Xian Xue and Guo Sheng, Zhongguo wenwu bao (26 November 2000), p. 1.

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Remains of Southern Song Lin'an Prefectural Seat Found in Hangzhou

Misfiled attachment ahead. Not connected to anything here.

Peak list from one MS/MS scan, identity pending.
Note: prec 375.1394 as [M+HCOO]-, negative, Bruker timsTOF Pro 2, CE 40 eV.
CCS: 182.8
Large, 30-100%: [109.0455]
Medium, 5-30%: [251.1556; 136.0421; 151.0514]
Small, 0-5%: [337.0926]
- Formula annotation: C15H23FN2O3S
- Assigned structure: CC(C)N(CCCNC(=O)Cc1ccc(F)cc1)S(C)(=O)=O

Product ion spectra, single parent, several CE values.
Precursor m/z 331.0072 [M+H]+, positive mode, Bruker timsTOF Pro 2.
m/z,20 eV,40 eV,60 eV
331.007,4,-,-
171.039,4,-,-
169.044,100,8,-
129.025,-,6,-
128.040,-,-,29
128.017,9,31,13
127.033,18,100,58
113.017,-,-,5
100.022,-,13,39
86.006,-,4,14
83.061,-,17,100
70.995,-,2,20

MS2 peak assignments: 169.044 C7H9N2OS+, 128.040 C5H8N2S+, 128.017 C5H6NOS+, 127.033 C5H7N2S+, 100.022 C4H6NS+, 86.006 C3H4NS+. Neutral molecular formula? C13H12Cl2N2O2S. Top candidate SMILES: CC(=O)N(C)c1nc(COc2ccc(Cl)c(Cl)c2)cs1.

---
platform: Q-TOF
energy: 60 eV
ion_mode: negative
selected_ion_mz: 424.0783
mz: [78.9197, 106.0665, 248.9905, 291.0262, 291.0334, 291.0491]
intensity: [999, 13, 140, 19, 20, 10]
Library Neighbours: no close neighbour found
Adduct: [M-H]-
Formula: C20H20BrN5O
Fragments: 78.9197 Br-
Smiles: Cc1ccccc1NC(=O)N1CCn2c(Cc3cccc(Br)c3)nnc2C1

New finds in present day Hangzhou have revealed a vast amount of information supplementing historical writings on Lin'an, a prefectural seat during the Southern Song dynasty (1127-1279). From May to June 2000 an archaeological rescue mission in conjunction with city development projects undertook the daunting task of uncovering 170 square meters. The designs carved upon the floor tiles of the main hall, resembling floral and lotus motifs, were among the most ornate and decoratively striking of the remains. In addition to the brick and stone floors of the main hall, archaeologists found water storage pits and wells in the west wing. These discoveries prompted a further set of excavations in July and August. During this period more than 880 square meters were revealed, uncovering chanting and recitation halls and courtyards with large and small wells. Also found were a number of tools and weaponry such as knives and crossbows for training troops. All of these discoveries have contributed in creating a historical timeline for Lin'an, which ranges from the Southern Song through the Ming (1368-1644) dynasties. Other important architectural finds included earthenware roof tiles with floral motifs. A wide variety of white, blue-and-white, imperial red and under-glaze black shades of ceramics were also found. Archaeologists also discovered the kilns at the site used to create the vases, basins, dishes and jars. The remains reveal that during the last remaining years of the Southern Song Dynasty a road was built over the site; remains of a large-scale fire were found, indicating destruction of the original buildings. During the Yuan (1271-1368), residences were built over the old brick road, and in the Ming a series of wells, as well as the advanced pottery and tile designs, were created.